Burnt and disfigured,Kenyan woman tells of life after poll violence

In 2007, Joyce Chepkemboi Cheruiyot was a happy mother of two, anxiously planning and looking forward to the birth of her third born child, together with her husband Wesley Cheruiyot.

The then 28-year-old small scale farmer was running a small grocery shop in the village with the help of her husband which was enough to sustain their growing family.

This was before the events of a chilly December 2007 morning in Kuresoi when all hell broke loose and the world as she knew it ground to a halt. Today, five years later in another village in Londiani area of Kericho county, even while the rest of the country adopts an ‘accept and move on’ attitude, Joyce’s small family is yet to move on from the events of that day.

It was after the announcement of the presidential election results on December 30, 2007 and Joyce was huddled round a fire with her husband as they listened to the news on their small radio.

Her two daughters were playing at a neighbour’s home when Joyce saw their door knocked down before a gang of close to 10 men raided their home.

She had heard of attacks all around Kuresoi and the neighbouring Molo days before and immediately after the elections but there had been no such events in her Mawingu village.

The gang went for her husband first and made a spectacle of his murder while forcing her to watch.

“They mutilated my husband joint after joint as I watched, starting with his fingers then limbs before they cut off his manhood,” she says.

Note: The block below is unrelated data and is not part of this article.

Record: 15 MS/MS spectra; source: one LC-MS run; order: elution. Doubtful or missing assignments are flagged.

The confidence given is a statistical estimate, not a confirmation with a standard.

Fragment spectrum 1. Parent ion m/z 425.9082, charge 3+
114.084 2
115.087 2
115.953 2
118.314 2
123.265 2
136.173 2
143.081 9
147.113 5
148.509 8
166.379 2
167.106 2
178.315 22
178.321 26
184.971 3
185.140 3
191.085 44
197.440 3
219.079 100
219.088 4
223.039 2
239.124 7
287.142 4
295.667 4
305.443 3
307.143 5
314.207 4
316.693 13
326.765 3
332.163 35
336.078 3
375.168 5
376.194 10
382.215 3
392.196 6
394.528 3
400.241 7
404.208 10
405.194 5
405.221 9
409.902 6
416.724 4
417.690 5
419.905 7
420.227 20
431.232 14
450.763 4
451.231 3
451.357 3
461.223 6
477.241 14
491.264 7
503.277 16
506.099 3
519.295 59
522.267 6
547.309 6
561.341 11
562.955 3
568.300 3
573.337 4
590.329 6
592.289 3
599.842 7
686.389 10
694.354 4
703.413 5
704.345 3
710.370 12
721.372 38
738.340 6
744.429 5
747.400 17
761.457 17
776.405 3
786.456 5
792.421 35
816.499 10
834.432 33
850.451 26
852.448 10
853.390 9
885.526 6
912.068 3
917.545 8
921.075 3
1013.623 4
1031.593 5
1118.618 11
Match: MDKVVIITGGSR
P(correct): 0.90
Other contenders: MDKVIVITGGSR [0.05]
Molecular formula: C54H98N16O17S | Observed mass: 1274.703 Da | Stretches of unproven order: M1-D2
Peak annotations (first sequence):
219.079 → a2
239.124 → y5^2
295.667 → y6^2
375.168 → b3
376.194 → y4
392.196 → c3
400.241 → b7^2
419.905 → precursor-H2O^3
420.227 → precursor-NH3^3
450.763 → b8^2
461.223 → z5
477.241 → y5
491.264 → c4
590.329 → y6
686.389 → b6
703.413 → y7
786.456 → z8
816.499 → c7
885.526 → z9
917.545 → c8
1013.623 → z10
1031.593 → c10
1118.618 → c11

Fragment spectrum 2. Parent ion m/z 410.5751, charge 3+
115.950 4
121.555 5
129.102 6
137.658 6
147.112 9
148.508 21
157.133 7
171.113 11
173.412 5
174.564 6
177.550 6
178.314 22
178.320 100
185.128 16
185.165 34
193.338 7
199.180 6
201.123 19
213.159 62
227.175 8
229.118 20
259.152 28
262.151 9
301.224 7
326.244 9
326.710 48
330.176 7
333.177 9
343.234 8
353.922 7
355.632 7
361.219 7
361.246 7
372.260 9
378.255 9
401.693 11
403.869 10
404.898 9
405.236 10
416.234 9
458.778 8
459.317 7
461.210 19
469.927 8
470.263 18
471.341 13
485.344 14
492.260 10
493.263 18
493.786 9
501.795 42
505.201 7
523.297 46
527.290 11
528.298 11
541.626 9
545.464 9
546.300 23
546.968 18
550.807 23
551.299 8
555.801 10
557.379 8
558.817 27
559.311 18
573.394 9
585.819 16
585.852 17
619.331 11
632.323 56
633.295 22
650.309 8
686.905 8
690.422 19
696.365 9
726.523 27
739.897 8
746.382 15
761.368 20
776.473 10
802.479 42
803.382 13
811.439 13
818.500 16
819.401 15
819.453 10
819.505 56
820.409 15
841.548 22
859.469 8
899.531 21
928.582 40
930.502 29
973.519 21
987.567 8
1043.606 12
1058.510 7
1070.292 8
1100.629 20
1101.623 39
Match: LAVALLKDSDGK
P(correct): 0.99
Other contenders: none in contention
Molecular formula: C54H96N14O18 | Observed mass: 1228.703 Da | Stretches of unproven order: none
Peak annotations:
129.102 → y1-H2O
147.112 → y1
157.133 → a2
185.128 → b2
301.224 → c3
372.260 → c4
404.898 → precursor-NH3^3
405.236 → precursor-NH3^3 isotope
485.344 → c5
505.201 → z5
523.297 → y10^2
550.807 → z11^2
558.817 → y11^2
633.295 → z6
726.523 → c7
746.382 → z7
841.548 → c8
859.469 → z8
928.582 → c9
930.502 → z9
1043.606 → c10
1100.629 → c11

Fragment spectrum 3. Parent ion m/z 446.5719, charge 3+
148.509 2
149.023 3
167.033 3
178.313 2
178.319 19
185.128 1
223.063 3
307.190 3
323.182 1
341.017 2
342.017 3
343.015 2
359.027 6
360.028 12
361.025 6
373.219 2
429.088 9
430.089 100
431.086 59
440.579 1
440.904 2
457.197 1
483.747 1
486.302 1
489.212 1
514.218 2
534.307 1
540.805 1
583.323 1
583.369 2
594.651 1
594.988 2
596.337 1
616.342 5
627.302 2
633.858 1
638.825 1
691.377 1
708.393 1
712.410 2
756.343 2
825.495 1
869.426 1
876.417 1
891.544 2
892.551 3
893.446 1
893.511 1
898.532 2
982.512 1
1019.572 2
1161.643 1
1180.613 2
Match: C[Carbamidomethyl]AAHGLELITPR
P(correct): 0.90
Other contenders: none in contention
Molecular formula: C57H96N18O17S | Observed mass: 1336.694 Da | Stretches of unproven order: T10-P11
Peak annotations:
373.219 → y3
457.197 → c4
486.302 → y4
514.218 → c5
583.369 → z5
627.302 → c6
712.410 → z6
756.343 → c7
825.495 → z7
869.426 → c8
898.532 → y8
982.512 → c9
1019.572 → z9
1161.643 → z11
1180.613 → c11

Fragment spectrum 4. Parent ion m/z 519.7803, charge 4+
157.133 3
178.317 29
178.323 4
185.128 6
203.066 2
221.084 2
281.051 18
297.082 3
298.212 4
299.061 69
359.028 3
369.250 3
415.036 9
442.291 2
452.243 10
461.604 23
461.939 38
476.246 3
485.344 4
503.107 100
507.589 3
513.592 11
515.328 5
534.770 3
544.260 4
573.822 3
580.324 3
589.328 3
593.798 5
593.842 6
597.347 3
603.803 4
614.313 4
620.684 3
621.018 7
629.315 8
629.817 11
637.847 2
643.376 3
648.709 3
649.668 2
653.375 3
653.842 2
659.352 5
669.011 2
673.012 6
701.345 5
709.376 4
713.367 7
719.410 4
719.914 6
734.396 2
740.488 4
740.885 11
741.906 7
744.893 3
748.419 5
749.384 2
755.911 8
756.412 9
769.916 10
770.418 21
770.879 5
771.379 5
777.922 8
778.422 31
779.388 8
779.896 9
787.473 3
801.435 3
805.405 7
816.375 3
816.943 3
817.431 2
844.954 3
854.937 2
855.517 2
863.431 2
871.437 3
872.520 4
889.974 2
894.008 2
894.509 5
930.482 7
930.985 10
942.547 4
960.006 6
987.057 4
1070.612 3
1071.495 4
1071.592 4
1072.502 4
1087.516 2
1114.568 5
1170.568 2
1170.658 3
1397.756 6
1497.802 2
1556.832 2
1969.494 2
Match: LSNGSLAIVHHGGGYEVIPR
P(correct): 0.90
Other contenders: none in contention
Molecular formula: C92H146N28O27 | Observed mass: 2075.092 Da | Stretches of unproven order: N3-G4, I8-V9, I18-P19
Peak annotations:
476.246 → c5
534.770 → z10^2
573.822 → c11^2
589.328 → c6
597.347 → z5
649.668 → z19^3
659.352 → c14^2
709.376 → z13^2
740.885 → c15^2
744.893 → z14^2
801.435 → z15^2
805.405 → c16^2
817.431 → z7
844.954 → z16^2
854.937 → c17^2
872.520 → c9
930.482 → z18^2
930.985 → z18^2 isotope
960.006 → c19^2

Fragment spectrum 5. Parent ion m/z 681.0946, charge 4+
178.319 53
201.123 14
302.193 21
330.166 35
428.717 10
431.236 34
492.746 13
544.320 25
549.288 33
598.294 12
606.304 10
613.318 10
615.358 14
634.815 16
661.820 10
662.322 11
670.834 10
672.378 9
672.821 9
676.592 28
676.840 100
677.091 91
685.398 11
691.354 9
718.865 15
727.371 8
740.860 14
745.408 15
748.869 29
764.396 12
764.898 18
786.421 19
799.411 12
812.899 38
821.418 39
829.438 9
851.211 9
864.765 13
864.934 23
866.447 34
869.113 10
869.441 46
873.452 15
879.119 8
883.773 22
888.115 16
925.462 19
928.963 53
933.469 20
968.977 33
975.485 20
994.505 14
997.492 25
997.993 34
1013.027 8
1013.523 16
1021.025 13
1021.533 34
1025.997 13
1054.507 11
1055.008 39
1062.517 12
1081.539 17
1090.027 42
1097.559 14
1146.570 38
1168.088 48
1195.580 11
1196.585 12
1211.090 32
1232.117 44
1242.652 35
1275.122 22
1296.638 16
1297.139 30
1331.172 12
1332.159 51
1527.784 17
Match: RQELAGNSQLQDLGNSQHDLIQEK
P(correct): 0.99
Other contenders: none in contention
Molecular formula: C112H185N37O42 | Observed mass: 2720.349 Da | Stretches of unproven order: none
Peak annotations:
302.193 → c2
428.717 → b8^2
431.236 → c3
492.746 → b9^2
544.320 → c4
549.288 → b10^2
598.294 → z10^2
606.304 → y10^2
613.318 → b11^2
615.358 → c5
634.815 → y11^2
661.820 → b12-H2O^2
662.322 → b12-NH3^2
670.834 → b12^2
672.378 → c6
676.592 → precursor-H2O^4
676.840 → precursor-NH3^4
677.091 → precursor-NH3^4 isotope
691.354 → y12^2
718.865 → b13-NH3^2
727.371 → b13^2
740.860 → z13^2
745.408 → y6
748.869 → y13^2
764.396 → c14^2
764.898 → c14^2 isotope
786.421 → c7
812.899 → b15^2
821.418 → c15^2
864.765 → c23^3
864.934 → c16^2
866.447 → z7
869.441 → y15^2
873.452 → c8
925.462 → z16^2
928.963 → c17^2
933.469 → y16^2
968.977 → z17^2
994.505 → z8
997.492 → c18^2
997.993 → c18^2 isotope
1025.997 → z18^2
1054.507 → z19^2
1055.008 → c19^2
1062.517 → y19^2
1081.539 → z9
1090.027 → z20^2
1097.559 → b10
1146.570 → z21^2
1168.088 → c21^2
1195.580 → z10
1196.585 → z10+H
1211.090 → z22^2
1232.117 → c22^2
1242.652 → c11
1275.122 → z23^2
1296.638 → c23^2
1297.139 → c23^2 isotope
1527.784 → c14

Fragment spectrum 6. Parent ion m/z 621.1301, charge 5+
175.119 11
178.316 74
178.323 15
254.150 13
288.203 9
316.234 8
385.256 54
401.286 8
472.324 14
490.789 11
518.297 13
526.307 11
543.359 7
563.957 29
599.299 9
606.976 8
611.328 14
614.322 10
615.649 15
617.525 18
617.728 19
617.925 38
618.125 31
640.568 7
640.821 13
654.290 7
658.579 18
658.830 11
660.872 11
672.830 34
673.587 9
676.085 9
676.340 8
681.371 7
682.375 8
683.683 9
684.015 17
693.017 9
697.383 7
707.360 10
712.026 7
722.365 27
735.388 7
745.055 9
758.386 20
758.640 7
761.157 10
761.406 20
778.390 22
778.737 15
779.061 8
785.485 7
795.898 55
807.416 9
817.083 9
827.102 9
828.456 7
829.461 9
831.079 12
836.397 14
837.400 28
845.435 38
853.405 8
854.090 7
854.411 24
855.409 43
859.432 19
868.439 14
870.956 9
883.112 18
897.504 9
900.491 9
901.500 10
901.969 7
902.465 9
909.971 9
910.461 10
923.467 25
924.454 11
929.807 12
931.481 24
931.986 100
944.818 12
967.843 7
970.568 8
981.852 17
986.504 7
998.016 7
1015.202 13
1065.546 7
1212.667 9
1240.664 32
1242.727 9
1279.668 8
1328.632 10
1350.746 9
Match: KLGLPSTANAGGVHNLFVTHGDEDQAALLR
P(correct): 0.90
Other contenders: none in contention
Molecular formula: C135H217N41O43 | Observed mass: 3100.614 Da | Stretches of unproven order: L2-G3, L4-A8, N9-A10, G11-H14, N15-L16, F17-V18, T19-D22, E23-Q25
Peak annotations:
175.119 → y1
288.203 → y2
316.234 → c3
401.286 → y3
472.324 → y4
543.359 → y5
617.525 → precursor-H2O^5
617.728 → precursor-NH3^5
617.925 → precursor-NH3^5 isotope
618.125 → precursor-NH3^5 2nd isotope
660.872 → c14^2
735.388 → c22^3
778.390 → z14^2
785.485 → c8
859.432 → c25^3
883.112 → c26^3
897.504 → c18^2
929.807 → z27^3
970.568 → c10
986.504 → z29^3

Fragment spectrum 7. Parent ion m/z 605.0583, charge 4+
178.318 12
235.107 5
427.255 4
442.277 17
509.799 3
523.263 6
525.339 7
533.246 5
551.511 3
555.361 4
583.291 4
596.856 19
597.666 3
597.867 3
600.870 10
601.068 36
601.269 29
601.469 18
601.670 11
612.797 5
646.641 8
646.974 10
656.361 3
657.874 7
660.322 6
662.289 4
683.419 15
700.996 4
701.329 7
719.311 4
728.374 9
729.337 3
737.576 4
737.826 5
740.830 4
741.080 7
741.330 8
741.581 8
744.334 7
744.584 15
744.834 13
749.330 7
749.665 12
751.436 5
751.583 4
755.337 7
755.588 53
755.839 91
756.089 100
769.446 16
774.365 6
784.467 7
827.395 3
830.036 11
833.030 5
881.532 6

Her screams and pleading did little to deter them and when they were finished with her husband, they pounced on the four-month pregnant Joyce.

They stoked the fire that the family had been using to warm themselves before dipping her face in the scorching flames. Joyce also suffered machete cuts to her neck and hands before they left her for the dead.

Joyce would awake several days later at the Molo District Hospital to find that her husband had died.

She however sensed trouble when none of the doctors and nurses would allow her to see her face, all bandaged up. Lucky for her, the attack had not affected her pregnancy but the doctors said she would have to spend the next five months in hospital to monitor her.

All through the attack, pain, the loss of her husband and subsequent hospitalisation, Joyce vowed to remain strong but an incident a few weeks later broke her heart.

Her heart remains broken to this day, Joyce says with tears in her eyes. When the neighbour who had taken in her two daughters after the attack finally brought the children, then five and three-year olds, to the hospital to visit their mother, they did not recognise her.

“They rejected me immediately and started crying. “You are not our mother,” they said. The younger one (Maryanne Chemutai) asked why I looked like an animal. To this day, my heart remains broken,” she says.

Five months later, Joyce gave birth to a healthy baby boy and named him Brian Kiplang’at. The five-year-old boy has to this day never understood why his mother does not look like all the other mothers in his village.